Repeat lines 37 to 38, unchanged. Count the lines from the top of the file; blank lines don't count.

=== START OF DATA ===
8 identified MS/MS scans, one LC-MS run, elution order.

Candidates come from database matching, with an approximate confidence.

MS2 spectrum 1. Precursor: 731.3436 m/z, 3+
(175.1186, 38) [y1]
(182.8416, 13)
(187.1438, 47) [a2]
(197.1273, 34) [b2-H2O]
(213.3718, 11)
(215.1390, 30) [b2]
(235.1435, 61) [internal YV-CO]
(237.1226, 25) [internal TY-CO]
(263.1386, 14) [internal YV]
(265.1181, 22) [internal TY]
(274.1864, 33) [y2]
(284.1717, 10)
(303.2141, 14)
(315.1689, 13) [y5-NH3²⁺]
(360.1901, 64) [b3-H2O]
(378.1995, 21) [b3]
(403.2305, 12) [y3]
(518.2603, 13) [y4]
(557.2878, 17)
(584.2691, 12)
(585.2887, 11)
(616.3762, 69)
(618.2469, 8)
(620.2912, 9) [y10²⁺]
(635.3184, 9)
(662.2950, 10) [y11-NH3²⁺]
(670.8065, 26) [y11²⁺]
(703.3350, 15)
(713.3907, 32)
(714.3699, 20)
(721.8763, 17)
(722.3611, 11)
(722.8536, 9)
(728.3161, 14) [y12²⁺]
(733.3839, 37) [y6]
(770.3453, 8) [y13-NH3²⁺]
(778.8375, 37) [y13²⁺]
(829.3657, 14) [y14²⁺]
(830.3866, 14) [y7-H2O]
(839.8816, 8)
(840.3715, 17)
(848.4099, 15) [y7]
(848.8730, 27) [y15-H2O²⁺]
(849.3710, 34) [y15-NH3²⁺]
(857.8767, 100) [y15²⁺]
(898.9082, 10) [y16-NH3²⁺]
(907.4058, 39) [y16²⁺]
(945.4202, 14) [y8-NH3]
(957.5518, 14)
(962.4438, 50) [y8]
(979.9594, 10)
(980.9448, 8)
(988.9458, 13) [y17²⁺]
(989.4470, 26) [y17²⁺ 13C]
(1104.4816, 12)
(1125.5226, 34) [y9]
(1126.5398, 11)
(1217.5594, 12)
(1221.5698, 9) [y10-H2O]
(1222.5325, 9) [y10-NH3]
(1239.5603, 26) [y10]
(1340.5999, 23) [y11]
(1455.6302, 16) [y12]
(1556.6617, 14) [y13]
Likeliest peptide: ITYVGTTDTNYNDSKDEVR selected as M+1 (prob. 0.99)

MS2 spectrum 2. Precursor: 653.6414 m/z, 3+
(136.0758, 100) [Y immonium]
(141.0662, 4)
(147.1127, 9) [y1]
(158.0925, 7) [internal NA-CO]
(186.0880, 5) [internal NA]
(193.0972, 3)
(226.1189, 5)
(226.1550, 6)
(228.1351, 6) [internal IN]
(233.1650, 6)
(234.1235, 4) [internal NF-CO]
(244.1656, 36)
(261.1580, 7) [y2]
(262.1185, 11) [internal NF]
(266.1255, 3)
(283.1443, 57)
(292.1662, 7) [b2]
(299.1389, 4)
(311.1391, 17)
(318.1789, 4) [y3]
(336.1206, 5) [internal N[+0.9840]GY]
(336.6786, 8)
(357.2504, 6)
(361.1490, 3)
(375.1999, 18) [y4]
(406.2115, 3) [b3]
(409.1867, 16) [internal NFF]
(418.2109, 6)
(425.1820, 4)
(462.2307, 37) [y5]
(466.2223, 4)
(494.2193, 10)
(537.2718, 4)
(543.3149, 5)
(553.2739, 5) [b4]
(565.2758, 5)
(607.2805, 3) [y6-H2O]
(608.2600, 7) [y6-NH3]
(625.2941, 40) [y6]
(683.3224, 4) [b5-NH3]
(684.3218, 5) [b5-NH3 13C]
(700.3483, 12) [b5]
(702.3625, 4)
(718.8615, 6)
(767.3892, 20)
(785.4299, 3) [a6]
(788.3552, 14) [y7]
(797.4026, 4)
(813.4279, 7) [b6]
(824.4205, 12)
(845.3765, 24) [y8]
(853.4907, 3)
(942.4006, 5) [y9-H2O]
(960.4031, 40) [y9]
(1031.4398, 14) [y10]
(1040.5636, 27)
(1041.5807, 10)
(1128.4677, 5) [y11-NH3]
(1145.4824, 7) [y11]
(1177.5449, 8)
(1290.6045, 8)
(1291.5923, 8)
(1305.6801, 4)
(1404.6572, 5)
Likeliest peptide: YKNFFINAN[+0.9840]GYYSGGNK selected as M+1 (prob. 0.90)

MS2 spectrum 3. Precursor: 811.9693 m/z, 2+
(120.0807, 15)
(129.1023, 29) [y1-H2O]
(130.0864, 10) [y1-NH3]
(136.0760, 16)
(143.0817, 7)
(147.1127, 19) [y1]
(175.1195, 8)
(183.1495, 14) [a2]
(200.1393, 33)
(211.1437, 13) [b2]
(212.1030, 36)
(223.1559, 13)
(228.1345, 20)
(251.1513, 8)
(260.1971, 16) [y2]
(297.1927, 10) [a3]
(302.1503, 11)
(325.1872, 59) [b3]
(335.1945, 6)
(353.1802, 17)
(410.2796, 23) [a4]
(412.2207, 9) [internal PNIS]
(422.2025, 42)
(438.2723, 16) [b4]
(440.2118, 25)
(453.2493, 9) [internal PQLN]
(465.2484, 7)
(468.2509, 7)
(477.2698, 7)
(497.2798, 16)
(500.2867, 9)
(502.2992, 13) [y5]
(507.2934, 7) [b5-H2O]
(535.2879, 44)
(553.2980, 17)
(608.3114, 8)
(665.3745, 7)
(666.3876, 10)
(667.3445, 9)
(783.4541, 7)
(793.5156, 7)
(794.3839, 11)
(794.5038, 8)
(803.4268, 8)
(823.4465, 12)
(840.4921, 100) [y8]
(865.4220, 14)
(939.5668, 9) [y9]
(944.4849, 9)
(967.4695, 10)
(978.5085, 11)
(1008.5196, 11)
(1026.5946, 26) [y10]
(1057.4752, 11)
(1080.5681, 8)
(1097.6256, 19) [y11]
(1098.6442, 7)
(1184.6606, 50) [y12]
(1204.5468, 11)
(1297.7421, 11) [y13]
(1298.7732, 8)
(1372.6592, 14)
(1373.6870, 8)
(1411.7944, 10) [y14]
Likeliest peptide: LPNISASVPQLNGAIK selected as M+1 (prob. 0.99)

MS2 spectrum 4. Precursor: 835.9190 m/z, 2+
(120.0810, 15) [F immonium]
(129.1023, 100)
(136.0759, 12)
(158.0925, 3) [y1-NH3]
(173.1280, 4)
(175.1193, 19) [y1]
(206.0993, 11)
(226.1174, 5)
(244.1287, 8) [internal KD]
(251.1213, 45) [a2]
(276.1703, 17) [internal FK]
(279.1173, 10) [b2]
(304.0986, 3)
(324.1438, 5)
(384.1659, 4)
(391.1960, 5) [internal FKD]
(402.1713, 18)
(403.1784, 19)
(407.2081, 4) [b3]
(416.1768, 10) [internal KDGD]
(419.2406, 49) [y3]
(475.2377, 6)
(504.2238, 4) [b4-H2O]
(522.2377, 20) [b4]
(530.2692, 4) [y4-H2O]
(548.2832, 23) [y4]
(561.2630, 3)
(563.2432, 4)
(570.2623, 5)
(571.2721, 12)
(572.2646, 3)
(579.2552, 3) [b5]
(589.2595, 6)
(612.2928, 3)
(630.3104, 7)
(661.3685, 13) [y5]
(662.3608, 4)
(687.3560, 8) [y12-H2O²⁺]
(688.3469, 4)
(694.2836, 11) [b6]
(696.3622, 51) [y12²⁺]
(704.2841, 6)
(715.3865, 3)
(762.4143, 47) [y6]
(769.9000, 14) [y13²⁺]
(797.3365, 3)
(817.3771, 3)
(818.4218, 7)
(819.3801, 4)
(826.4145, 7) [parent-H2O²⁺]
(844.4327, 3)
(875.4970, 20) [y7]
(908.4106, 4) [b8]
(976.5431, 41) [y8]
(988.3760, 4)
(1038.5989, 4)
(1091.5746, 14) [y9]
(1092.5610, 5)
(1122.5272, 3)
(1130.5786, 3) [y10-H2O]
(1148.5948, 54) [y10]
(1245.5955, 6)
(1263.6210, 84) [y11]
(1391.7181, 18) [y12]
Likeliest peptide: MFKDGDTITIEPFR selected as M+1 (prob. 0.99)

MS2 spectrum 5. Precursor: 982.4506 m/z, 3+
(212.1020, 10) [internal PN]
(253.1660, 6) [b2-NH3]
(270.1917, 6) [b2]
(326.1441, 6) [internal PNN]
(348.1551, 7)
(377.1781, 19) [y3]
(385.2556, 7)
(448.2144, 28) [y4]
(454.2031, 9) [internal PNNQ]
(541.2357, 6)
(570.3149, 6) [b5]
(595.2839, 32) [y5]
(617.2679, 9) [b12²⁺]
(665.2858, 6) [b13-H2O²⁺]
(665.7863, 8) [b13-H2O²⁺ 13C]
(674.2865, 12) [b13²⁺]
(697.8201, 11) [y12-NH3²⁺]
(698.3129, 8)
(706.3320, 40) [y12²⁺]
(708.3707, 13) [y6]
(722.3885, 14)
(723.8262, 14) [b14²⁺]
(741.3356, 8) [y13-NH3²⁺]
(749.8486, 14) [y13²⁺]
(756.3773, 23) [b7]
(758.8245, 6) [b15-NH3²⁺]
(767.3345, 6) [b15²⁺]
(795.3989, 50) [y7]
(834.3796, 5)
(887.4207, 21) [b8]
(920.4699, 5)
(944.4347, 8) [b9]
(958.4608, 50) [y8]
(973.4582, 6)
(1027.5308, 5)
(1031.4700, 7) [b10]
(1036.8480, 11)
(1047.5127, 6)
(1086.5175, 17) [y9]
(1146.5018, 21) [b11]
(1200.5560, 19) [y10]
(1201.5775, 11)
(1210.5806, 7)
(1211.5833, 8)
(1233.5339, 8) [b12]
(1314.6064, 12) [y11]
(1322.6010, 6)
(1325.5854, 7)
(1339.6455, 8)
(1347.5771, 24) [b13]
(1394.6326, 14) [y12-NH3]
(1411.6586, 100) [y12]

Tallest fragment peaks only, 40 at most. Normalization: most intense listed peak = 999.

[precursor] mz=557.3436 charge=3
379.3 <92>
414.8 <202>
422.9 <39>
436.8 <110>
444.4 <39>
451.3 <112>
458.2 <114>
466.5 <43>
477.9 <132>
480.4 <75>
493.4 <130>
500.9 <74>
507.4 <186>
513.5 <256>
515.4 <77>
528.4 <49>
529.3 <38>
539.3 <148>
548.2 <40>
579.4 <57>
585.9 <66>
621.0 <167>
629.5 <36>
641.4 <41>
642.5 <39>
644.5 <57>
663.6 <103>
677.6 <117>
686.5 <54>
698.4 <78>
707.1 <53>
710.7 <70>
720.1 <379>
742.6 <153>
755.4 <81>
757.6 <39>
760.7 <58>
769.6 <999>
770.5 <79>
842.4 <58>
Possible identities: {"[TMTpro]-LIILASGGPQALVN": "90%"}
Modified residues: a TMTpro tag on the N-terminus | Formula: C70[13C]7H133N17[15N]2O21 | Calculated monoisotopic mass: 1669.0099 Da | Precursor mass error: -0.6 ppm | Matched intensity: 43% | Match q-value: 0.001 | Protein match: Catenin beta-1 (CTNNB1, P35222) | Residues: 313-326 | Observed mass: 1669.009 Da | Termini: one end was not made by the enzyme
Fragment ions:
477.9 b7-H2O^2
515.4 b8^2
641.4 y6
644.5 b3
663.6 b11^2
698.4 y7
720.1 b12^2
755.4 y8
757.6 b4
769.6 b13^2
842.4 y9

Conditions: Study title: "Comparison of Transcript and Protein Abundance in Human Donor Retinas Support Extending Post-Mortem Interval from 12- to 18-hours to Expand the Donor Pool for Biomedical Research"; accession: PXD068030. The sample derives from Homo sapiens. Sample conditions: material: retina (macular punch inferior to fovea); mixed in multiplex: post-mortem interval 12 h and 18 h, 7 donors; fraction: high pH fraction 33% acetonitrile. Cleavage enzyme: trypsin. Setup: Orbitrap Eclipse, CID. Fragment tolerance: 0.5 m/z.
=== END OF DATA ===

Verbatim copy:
(728.3161, 14) [y12²⁺]
(733.3839, 37) [y6]